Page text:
Community-based sustainable reforestation project
In 2004, Kitumusote started a community-based sustainable reforestation project focusing on culturally and economically valuable indigenous species.
Since its inception, over 800 trees have been planted by Kitumusote members, volunteers, and the community of Eluai! Recently, fruit trees were planted in order to provide a source of food for the Maasai.
The tree planting program is extremely beneficial to the Maasai because the environment provides them with so much of their livelihood. Without the reforestation program, the supply of tress would be depleted due to constant stripping for farm purposes and illegal coal making. Trees and plants are an important part of Maasai livelihood because they provide natural shelter, food, medicine, religious and healing needs.
With the recent building of a rainwater harvesting system, Kitumusote has been able to provide enough water to ensure the growth and sustainability of the newly planted trees and vegetable garden. Of course, the harvesting system is dependent on the rains of the area's bimodal rain season that occur October to December and March to May. In the past, Mondulli Juu and much of East Africa suffered from a terrible drought that caused the death of people, livestock, and many flora and fauna. There is always the threat of a drought when the rain season does not provide enough water. Mondulli Juu is only serviced with one local water source at the moment, a resevoir built 30 years ago that is shared by people, livestock and wild animals.
Trees and their purposes
The Oltarakwai tree has several purposes. It is used for firewood and is used as a blessing tree. When someone wishes to bless someone else, they bring a branch of this tree. Its wood is also used to build Maasai bomas because of its strength and distaste by termites.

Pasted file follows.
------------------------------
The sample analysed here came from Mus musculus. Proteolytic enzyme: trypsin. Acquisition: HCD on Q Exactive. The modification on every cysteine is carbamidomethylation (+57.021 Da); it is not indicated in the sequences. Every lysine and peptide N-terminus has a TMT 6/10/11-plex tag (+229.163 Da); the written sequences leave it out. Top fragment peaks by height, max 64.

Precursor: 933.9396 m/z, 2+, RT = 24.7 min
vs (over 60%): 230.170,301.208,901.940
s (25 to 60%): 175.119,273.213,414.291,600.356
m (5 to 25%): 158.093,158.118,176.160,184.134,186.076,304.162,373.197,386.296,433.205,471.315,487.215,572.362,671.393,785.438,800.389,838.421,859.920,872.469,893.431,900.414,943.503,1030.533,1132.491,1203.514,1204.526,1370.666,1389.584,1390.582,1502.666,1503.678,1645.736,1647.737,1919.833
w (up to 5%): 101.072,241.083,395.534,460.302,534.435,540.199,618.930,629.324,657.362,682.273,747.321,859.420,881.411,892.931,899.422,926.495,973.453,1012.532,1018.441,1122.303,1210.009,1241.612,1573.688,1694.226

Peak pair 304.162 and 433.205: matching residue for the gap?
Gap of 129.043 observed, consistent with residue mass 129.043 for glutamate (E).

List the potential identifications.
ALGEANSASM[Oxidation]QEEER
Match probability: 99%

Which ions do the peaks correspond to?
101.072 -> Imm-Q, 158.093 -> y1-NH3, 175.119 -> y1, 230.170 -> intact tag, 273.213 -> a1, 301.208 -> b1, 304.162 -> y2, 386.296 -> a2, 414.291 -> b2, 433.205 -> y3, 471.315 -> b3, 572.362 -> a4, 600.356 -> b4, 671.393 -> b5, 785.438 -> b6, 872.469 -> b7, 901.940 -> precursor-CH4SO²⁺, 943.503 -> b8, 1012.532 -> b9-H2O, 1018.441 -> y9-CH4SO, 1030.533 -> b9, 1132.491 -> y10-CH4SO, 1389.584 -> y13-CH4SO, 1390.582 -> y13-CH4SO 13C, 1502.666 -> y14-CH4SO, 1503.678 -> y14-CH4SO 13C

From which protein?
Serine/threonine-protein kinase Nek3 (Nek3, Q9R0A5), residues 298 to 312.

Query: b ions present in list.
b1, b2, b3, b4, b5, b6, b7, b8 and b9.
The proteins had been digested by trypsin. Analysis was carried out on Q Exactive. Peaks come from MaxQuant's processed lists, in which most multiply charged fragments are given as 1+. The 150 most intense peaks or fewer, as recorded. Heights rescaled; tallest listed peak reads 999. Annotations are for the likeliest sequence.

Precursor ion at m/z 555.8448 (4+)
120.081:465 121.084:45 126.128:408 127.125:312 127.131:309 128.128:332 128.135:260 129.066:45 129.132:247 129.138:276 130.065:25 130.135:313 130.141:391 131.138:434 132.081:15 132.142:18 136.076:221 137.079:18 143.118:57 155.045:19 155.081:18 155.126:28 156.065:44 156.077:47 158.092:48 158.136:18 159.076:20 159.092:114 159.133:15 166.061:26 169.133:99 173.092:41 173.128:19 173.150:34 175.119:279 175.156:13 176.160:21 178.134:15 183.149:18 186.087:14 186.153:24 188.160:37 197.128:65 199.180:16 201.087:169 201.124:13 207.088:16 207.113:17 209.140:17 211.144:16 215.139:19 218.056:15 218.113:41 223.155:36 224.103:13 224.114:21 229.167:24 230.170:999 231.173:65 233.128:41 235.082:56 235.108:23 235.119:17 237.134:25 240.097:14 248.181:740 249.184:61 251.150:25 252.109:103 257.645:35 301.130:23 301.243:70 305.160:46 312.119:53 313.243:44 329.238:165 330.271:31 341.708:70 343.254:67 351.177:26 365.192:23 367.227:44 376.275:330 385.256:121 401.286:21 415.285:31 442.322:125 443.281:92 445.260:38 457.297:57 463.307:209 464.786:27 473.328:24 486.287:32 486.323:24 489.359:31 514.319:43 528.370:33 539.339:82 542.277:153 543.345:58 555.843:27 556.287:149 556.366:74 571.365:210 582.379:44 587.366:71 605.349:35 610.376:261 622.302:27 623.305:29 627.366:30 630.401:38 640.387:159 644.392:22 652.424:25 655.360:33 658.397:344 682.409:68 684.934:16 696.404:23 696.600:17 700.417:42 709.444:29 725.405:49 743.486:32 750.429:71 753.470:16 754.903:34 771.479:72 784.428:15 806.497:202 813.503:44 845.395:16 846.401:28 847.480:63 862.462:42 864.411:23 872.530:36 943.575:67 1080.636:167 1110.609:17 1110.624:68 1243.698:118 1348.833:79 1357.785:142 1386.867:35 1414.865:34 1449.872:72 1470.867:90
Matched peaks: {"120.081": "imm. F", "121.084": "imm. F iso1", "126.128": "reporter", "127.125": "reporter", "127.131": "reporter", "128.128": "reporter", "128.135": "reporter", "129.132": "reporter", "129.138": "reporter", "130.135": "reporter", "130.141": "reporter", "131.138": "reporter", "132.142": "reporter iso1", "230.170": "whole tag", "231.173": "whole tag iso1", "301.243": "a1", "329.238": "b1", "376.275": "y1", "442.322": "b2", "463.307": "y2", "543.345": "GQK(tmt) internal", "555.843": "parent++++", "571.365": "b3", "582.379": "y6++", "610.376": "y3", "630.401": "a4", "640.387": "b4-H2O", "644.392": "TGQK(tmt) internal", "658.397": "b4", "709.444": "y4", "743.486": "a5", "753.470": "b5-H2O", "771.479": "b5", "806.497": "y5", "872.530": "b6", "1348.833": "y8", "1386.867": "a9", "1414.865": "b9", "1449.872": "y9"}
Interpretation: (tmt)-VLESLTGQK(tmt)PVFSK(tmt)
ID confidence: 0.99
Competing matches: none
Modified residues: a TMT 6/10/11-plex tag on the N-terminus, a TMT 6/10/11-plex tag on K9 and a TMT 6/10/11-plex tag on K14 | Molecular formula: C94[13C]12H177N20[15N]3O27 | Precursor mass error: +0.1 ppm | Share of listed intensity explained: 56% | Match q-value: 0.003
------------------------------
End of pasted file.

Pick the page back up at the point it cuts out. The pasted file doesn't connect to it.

The Olerai tree has several purposes . Its wood is used for firewood and its branches used to make cow bomas. The sharp thorns on the branches of this tree provide an effective deterrent against predators when used to build cow bomas. The bark is also a sweet snack for the Maasai. When Maasai are thirsty and there is no water nearby, Maasai chew the bark. The bark is similar to sugar cane containing a watery liquid that provides hydration to weary Maasai during long days of cattle grazing.
The Oloirien tree branches are used in a cleaning solution that Maasai make to clean the cow milk containers that are used to milk cows. The wood from this tree makes excellent firewood for Maasai bomas because of its low smoking point when burned. The branches are also used during ceremonies for male circumcision. When a male Maasai is circumcised, the branches from this tree are laid around his boma and left there for 4 days.
The Orkiloriti tree is very important because of its medicinal purposes. The roots of this tree are mixed with cow or goat soup. This soup is used to treat Malaria. The dried bark is used in a tea that is used to build the immune system and helps protect against colds and viruses.